We may well be going back to work on site soon. The job is not yet finished – but it will be soon, and after that I am not sure what will happen. I will probably need to look for a new job, and, much as I love working for the organisations which I currently do, pragmatism will have to win sooner or later. I cannot afford to be out of work for months of the year, and really, I need to be earning more than I can get behind a bar.  I sense my career is either at a crossroads, or rapidly approaching one again. I’m not sure where I will end up going next, or how I will get there, and that is kind of scary.  But, when I look back at the strange turns my employment has taken thus far, it’s also kind of exciting. I’ve worked in a variety of places, and done a variety of things, and somehow, each and every one of them has allowed me to build on the other.  There are days when I think that in spending so long focussing on Archaeology and my PhD I’ve limited myself, but then there are others when I think that as a result of what I have done there is very little I couldn’t tackle.  I guess you’ll just have to watch this space…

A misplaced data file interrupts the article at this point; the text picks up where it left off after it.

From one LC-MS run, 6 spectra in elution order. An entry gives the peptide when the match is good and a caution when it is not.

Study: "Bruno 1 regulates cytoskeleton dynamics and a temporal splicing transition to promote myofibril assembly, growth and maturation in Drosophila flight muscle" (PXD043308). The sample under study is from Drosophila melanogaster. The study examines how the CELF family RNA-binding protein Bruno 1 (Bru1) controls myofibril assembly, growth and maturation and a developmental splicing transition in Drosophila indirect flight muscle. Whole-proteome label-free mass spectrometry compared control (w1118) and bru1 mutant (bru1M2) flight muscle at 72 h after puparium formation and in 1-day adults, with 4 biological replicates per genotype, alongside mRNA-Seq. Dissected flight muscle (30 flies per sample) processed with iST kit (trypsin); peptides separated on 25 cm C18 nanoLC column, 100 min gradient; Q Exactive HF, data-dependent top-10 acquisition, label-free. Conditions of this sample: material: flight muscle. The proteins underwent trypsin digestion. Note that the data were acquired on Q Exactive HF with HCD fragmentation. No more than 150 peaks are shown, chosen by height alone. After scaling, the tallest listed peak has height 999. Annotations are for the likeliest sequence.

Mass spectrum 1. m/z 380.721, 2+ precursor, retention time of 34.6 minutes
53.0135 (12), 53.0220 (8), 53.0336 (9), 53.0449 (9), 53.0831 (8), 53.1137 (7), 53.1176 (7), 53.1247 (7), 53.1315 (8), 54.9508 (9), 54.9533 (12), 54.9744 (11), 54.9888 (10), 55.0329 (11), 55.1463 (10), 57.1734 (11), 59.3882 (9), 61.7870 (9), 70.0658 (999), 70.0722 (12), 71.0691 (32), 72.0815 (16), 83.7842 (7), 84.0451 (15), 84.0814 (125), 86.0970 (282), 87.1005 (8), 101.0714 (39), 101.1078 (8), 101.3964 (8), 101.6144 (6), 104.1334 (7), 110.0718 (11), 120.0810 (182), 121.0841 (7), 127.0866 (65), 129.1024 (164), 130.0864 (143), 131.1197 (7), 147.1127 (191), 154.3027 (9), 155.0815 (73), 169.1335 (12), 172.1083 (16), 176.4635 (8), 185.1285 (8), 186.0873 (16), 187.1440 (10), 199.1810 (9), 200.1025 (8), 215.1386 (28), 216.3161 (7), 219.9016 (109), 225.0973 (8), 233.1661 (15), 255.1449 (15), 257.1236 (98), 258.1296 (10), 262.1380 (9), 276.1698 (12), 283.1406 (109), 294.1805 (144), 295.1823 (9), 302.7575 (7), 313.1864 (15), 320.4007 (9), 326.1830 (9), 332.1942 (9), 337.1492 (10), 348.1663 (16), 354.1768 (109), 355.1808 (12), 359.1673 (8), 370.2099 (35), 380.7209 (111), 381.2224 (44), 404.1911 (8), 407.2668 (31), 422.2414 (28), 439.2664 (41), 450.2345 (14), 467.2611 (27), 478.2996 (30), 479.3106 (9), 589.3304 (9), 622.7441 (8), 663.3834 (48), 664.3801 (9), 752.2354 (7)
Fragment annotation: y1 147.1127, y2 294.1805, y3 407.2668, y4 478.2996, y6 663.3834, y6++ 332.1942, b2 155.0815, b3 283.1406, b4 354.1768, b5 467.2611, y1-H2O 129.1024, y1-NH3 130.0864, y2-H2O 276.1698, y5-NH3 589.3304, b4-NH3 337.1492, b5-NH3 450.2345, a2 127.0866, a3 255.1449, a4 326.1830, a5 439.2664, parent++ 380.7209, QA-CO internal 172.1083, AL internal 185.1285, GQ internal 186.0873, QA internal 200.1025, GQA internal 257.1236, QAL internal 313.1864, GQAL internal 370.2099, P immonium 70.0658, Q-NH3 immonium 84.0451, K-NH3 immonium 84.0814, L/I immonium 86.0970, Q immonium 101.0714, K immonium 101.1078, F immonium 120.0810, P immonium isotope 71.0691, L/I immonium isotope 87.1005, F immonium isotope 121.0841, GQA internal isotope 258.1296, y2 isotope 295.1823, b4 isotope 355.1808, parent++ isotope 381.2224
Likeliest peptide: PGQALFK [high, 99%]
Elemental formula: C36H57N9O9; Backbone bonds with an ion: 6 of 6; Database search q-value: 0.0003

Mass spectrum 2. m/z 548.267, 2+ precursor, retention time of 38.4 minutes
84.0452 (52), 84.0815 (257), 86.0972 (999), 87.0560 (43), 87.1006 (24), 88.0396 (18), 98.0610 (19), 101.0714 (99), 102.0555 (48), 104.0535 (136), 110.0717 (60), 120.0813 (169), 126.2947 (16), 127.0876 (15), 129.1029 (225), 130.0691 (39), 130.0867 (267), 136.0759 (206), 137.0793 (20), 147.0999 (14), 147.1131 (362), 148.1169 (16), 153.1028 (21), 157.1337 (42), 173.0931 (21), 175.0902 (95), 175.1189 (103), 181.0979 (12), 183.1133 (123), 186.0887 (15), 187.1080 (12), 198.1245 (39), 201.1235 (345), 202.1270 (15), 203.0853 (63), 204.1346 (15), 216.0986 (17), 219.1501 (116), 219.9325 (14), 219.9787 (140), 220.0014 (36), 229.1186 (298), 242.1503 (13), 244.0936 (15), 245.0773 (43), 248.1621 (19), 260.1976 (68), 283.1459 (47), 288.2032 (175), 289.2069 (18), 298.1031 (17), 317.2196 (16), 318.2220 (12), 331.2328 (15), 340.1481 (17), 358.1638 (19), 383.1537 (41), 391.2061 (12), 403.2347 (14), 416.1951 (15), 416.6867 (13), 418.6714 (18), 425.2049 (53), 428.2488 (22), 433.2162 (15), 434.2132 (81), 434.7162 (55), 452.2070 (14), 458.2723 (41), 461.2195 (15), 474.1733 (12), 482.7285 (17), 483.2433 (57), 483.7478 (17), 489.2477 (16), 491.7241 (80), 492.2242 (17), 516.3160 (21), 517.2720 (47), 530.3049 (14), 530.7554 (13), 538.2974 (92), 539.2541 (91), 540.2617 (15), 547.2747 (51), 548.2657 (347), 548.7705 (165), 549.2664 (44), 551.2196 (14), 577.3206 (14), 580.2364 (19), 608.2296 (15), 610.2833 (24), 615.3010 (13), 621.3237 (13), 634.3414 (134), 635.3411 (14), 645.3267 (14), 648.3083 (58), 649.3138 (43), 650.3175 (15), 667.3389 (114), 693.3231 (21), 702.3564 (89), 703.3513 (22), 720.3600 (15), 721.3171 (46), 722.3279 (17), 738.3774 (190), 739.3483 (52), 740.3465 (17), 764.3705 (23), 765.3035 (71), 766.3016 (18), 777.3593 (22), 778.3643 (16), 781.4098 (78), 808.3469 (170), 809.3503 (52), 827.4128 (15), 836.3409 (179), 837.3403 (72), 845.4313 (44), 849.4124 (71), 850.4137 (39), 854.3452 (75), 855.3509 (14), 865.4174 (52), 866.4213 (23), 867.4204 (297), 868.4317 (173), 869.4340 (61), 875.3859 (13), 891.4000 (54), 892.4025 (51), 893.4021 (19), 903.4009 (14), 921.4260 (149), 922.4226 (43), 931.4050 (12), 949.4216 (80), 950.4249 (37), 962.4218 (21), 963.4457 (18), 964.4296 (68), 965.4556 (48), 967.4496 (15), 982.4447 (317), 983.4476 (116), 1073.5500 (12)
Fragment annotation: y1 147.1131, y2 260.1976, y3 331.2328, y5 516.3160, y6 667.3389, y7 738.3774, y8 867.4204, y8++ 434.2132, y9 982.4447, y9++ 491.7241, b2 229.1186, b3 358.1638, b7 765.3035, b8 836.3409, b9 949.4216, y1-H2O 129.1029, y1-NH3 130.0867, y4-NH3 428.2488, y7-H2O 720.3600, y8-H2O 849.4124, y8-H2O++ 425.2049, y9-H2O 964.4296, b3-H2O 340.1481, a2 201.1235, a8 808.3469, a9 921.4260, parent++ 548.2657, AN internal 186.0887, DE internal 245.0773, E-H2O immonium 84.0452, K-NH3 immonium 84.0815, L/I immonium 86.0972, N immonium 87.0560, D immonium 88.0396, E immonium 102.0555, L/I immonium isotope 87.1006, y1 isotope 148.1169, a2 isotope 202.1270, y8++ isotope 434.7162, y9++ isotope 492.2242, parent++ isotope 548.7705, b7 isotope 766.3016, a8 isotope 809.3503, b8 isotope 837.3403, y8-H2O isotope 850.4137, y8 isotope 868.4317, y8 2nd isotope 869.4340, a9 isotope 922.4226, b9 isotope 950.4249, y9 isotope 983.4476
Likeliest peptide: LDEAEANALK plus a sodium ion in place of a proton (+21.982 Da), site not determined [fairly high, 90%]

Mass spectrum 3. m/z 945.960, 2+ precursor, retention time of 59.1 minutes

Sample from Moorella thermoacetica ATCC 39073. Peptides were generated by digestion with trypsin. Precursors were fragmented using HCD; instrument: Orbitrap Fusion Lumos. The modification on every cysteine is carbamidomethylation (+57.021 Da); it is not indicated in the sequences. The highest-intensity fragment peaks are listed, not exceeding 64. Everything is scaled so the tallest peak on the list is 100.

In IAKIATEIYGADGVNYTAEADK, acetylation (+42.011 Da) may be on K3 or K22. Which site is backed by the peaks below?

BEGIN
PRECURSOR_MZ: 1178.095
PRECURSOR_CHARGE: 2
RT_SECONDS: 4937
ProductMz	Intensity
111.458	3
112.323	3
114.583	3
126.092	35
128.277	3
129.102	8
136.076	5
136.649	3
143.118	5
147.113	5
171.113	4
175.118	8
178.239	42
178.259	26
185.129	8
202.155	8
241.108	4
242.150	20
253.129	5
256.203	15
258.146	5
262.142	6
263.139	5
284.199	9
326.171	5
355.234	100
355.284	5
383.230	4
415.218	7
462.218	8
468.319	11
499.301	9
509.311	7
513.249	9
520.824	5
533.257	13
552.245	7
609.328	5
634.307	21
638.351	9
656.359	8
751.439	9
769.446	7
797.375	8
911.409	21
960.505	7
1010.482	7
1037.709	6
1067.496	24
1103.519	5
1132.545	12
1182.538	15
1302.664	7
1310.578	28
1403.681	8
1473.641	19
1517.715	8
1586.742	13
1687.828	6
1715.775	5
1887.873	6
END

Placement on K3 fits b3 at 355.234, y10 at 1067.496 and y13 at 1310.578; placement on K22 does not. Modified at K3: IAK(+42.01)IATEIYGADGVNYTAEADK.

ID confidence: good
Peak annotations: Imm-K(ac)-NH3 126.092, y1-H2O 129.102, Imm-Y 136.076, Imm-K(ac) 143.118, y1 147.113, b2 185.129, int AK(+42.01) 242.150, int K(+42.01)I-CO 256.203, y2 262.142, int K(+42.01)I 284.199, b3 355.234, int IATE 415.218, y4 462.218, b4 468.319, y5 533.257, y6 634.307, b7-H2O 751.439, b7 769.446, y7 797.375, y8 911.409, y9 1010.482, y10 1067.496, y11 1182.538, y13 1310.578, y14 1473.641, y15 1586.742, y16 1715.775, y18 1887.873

Academia and Mental Health.

I wasn’t planning to write about this so soon, but apparently today is University Mental Health Day, so it seems appropriate.

Here are a couple of facts I have picked up, just by following the twitter stream about this topic today.  1 in 5 students have some form of mental health problem.  However, only 1 in 125 choose to disclose this to the university. That’s a lot of people suffering in silence.

Studying at university can be liberating, exhilarating and inspiring, however it can also be extremely stressful, isolating and scary at times.  I consider myself very lucky to have gotten through over ten years in academia without encountering any major issues with my mental health. However I know many other students who have not been so lucky, and who have had to juggle the pressures of a high workload, short finances, and multiple deadlines with the added burden of suffering from mental health problems.